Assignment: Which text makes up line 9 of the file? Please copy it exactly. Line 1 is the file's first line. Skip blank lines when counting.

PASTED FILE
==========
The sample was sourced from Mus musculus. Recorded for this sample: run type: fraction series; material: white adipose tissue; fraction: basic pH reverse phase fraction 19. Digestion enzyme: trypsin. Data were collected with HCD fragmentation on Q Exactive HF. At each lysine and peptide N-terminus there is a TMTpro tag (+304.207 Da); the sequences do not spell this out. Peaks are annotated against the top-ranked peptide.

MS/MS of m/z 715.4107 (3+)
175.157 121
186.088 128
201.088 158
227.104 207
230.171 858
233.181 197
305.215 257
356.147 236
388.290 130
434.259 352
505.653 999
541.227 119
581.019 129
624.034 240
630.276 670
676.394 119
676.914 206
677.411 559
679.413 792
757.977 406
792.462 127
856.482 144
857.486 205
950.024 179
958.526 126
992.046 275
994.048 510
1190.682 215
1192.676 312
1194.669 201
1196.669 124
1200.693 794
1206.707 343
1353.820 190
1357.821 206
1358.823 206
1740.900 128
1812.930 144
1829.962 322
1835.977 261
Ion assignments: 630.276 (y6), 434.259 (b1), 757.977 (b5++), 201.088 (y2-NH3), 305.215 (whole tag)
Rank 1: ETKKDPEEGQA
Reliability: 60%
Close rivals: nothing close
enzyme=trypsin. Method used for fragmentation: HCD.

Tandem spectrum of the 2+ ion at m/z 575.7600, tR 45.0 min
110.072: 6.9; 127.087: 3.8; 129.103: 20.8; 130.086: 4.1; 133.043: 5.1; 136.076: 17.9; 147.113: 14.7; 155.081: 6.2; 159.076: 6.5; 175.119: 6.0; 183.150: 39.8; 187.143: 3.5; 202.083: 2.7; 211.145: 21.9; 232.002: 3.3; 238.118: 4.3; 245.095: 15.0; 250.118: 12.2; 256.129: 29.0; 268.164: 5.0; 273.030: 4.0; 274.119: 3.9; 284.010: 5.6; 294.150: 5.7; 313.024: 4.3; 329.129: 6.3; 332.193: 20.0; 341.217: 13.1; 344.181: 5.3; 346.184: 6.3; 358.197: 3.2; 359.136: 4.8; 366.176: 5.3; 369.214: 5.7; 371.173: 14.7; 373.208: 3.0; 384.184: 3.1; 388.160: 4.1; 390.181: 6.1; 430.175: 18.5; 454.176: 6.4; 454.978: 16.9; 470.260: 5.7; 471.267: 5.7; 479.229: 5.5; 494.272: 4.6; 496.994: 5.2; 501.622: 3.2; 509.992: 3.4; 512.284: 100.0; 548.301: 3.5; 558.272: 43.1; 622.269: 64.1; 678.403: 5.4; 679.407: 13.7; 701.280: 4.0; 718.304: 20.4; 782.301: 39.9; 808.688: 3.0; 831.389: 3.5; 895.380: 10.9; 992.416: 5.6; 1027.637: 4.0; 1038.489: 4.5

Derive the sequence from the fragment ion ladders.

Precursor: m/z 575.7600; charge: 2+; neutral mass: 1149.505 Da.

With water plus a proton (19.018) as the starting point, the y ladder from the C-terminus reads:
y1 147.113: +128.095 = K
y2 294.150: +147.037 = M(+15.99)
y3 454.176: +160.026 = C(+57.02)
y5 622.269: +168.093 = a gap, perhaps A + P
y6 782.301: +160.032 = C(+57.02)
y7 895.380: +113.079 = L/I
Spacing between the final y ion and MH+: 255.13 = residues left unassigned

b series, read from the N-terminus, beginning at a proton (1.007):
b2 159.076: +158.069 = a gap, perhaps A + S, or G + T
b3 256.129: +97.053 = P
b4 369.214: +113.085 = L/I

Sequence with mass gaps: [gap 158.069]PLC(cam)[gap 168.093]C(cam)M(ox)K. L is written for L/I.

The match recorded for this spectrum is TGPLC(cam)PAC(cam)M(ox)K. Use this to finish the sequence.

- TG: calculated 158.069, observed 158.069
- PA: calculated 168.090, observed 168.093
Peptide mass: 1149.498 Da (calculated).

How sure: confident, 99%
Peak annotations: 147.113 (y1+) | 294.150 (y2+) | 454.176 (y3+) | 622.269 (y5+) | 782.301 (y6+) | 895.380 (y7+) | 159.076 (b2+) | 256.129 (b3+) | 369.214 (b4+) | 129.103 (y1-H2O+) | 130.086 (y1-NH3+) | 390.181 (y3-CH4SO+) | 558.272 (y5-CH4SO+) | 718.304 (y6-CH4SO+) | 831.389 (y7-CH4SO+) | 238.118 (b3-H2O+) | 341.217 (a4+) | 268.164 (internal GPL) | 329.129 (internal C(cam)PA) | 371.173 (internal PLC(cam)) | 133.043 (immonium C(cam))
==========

305.215 257